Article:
Harriett Hill





Interviewer: Miss Irene Robertson

Person Interviewed: Harriett Hill

Forrest City, Ark.

(Visiting at Brinkley, Ark.)

Age: 84





"I was born in Lithonia, Georgia, at the foot of Little Rock Mountain,

close to Stone Mountain, Georgia. I been sold in my life twice to my

knowing. I was sold away from my dear old mammy at three years old but I

can remember it. I remembers it. It lack selling a calf from the cow.

Exactly, but we are human beings and ought to be better than do sich. I

was too little to remember my price. I was sold to be a nurse maid. They

bought me and took me on away that time. The next time they put me up in

a wagon and auctioned me off. That time I didn't sell. John George

(white man) was in the war; he wanted some money to hire a substitute to

take his place fightin'. So he have Jim George do the sellin'. They was

brothers. They talked 'fore me some bit 'fore they took me off. They

wouldn't take me to Atlanta cause they said some of the people there

said they wouldn't give much price--the Negroes soon be set free. Some

folks in Atlanta was Yankees and wouldn't buy slaves. They 'cluded the

best market to sell me off would be ten or twelve miles from home. I

reckon it was to Augusta, Georgia. They couldn't sell me and start on

back home. A man come up to our wagon and say he'd split the difference.

They made the trade. I sold on that spot for $1400. I was nine or ten

years old. I remembers it. Course I do! I never could forget it. Now

mind you, that was durin' the war.



"Master Jake Chup owned mammy and me too. He sold me to John George. Jim

George sold me to Sam Broadnax. When freedom come on that was my home.

Freedom come in the spring. He got some of the slaves to stay to finish

up the crops for 1/10 at Christmas. When they got through dividin' up

they said they goin' to keep me for a bounty. I been talkin' to

Kitty--all I remembers her name Kitty. She been down there at the stream

washin'. Some children come told me Kitty say come on. She hung out the

clothes. I lit out over the fence and through the field with Kitty and

went to Conniars. She left me at the railroad track and went on down the

road by myself to Lithonia. I walked all night. I met my brother not

long after Kitty left me. He was on a wagon. He knowed me and took me up

with him to Mr. Jake Chup's Jr. He was the young man. Then Chups fed me

till he come back and took me to mammy. Master Chups sold her to Dr.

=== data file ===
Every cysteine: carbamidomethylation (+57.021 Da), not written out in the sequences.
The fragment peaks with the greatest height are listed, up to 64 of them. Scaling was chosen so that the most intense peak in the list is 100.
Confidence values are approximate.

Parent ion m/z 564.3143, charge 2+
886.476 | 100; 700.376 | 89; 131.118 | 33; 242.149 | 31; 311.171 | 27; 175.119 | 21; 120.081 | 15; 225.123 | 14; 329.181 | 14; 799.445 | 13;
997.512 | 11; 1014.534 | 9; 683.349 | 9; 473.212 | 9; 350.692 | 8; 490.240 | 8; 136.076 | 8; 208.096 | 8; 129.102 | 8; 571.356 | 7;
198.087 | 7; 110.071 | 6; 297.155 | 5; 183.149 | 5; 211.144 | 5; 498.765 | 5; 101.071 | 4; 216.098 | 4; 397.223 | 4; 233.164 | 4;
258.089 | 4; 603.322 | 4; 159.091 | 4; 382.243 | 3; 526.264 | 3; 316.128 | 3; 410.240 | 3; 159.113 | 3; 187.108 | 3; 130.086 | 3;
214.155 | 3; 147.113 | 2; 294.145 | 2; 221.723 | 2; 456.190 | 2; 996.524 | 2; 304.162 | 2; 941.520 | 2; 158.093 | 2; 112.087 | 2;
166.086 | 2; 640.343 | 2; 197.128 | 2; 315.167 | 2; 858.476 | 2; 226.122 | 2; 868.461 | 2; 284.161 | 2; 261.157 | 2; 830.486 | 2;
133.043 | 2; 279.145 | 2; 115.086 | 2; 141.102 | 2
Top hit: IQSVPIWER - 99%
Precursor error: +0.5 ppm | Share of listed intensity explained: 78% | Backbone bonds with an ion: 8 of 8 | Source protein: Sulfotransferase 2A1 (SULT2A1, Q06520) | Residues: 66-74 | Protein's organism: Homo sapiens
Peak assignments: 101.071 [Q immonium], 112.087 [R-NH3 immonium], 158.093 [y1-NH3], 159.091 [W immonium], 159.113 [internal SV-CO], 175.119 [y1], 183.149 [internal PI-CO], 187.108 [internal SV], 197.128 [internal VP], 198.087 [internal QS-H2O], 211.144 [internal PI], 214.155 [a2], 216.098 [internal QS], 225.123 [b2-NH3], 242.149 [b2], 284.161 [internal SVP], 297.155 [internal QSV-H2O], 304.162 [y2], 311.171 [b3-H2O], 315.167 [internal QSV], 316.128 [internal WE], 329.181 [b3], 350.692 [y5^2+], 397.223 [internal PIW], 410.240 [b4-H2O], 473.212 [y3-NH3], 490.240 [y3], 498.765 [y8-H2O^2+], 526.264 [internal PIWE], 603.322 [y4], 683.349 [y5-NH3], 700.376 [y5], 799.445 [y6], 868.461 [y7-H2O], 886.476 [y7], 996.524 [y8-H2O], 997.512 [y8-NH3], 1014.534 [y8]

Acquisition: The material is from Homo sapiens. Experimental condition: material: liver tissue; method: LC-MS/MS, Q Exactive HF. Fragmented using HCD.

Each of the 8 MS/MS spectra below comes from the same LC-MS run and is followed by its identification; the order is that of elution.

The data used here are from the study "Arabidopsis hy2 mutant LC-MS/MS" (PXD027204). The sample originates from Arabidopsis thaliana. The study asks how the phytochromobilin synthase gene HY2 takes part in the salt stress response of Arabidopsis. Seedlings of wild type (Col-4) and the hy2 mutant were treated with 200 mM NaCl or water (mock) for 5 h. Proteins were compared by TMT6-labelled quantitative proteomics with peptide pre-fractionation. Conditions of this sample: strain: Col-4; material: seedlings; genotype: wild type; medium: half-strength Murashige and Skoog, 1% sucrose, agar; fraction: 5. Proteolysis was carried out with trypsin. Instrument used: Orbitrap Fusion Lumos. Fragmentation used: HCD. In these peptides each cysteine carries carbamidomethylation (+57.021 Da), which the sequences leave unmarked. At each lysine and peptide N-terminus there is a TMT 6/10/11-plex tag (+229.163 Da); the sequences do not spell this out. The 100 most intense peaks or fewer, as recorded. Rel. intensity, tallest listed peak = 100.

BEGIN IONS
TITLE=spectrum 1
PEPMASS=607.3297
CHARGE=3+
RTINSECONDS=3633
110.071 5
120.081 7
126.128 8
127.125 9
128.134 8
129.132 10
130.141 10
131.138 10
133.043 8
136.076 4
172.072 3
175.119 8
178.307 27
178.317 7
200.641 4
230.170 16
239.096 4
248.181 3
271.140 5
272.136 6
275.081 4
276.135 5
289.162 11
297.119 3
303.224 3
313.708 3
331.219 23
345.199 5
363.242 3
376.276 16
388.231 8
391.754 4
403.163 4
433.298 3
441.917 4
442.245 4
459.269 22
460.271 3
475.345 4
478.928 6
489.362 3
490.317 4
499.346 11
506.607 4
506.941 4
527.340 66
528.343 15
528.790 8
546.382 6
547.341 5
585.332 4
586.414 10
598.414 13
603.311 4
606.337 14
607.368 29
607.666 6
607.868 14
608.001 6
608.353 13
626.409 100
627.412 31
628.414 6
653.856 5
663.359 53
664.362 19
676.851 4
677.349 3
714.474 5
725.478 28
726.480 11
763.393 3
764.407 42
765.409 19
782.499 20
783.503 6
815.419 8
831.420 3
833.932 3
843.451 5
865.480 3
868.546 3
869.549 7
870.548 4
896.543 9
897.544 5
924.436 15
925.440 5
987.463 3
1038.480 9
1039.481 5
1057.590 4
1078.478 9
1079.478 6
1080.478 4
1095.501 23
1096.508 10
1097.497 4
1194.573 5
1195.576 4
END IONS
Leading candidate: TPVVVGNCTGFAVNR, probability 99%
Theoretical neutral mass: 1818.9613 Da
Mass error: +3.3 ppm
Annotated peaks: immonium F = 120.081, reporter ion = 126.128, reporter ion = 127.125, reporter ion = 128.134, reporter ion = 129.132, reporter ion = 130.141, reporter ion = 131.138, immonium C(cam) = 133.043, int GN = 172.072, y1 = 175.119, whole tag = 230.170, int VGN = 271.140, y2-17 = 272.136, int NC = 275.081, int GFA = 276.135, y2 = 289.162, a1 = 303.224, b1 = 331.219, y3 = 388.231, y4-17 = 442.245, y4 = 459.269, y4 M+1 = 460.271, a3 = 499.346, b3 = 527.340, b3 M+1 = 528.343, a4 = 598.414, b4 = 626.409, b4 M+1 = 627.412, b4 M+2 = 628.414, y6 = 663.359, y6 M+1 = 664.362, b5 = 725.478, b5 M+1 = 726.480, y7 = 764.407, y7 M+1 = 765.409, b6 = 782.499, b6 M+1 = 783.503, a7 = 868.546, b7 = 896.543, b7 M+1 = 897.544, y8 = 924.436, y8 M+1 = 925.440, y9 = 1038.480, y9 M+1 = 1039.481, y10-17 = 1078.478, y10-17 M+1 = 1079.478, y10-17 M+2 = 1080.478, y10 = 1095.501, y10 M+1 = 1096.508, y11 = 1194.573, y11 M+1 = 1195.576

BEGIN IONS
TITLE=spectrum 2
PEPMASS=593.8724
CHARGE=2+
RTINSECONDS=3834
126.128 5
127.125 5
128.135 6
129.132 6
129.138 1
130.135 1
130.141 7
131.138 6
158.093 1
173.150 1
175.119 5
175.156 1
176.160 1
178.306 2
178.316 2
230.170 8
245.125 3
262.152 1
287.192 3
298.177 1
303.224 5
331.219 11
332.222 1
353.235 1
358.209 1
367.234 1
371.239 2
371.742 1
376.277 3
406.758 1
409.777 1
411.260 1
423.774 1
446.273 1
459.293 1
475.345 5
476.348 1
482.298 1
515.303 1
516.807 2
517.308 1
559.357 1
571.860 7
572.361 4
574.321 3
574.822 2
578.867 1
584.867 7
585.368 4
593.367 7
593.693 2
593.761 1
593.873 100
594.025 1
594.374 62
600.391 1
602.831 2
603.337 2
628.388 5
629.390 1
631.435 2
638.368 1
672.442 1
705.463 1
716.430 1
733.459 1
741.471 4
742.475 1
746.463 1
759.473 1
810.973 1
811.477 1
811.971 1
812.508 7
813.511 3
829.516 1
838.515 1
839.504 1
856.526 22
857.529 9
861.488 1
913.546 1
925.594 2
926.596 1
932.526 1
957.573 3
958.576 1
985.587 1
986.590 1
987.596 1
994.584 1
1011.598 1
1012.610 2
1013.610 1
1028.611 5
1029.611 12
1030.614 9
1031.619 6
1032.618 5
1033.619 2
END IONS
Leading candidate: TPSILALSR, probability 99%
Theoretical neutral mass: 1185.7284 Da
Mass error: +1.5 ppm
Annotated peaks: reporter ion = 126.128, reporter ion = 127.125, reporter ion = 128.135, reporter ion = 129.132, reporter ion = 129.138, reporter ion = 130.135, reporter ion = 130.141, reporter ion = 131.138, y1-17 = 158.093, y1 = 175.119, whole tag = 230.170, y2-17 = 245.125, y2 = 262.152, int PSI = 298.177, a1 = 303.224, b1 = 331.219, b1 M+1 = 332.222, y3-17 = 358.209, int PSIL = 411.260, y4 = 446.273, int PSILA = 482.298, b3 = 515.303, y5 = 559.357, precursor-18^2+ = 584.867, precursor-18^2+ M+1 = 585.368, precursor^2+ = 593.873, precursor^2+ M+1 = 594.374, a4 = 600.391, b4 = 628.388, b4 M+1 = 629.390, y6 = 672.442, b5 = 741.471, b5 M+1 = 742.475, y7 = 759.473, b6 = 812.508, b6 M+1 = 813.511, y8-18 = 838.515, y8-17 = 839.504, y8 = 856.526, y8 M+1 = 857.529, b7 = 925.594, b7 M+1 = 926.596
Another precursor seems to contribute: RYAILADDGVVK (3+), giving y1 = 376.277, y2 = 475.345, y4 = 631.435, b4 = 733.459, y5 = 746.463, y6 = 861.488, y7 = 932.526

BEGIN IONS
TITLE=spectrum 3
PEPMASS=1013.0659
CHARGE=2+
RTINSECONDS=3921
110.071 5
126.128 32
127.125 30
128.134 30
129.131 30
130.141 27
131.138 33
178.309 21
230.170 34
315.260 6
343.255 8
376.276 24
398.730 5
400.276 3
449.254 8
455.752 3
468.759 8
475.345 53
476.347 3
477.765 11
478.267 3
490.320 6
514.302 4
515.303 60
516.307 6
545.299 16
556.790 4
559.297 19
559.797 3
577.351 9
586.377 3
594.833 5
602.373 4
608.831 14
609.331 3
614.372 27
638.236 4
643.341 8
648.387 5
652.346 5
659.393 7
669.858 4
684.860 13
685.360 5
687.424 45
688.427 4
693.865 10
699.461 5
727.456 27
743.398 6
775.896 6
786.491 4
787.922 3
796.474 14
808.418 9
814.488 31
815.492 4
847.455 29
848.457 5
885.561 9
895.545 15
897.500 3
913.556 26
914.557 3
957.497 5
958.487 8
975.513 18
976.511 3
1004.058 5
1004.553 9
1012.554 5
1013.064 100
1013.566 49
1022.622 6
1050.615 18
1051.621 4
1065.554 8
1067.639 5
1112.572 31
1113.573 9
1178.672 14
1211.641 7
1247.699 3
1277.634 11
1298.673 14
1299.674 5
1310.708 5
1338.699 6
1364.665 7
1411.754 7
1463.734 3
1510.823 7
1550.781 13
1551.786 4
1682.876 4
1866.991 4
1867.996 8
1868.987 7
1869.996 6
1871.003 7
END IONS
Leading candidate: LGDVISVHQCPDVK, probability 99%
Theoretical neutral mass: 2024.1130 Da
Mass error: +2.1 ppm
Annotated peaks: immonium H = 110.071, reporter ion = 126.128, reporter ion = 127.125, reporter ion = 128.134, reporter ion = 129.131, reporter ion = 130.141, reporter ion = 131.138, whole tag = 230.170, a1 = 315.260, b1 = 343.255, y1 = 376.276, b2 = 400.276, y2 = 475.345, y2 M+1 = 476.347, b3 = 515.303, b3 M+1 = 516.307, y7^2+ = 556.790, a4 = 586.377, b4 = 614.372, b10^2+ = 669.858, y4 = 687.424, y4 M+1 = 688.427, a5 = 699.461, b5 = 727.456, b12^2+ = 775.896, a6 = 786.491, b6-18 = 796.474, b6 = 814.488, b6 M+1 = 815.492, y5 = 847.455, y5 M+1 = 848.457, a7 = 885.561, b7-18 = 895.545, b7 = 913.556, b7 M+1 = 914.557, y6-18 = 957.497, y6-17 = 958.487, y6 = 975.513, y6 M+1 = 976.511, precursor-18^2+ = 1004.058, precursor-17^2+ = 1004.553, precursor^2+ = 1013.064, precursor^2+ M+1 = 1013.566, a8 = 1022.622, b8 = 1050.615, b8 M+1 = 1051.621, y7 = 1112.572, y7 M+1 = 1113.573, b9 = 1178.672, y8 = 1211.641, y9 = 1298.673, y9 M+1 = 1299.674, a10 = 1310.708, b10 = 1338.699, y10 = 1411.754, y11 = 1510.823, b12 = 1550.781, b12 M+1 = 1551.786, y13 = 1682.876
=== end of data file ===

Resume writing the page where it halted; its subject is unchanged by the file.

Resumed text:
Reygans. I hadn't seen her since I was three years old. She knowed me.

My brother knowed me soon as ever he saw me. I might a not knowed them

in a gatherin' but I hadn't forgot them. They hear back and forth where

I be but they never could get to see me. I lived with my folks till I

married.



"The first man I lived with ten years. The next one I lived with fifty

years and some days over. He died. They both died. The man I married was

a preacher. We farmed long with his preachin'. We paid $500.00 for forty

acres of this bottom land. Cleared it out. I broke myself plum down and

it got mortgaged. The Planters Bank at Forrest City took it over. I

ain't had nothin' since. I ain't got no home. I ain't had nothin' since

then. My husband died two years ago and I has a hard time.



"My folks was livin' in Decatur, Georgia when the Ku Klux was ragin'. We

sure was scared of em. Mighty nigh to death. When freedom come on the

niggers had to start up their churches. They had nigger preachers.

Sometimes a white preacher would come talk to us. When the niggers be

havin' preachin' here come the Ku Klux and run em clear out. If they

hear least thing nigger preacher say they whoop him. They whooped

several. They sure had to be mighty particular what they said in the

preachin'. They made some of the nigger preachers dance. There wasn't no

use of that and they knowed it. They must of had plenty fun. They rode

the country every night for I don't know how long and that all niggers

talked bout.



"My mammy had eleven children. I had one boy. He died a baby.



"My pa come and brought his family in 1873. He come with a gang. They

didn't allow white men to take em off so a white man come and stay round

shy and get nigger man to work up a gang. We all come on a train to

Memphis, then we got on a big boat. No, ma'am, we didn't come on no

freight train. We got off at White Hall Landing. They got off all long

the river. We worked on wages out here. Pa wanted to go to Mississippi.

We went and made eighteen bales cotton and got cheated out of all we

made. We never got a cent. The man cheated us was Mr. Harris close to

Trotter's Landing.



"Mr. Anderson, the poor white man we worked for, jumped in the river and

drowned his self. The turns (returns) didn't come in for the first batch

we sold at all, then when the turns come they said we done took it

up--owed it all. We knowed we hadn't took it up but couldn't get

nothin'. We come back to Arkansas.



"I been to Detroit, short time, and been way, but I comes back.



"I forgot to say this: My mammy was born in South Carolina. Marbuts

owned her and sold her. My pa lived to be 114 or 115 years old. He died

in Arkansas. She did too.



"Of course I don't vote! Women ain't got no business runnin' the

government!



"I nursed, worked in the field. When I was a slave they raised a little

cotton in Georgia but mostly corn. I chopped cotton and thinned out

corn.



"The present times is too fast. Somethin' goin' to happen. The present

generation too fast. Folks racin'. Ridin' in cars too fast. They ain't

kind no more.



"I rent a house where I can and I get $10.00 from the government. That

all the support I got. I farmed in the field mighty hard and lost all we

had."





Harriett Gresham Harriett Mcfarlin Payne facebooktwittergoogle_plusredditpinterestlinkedinmail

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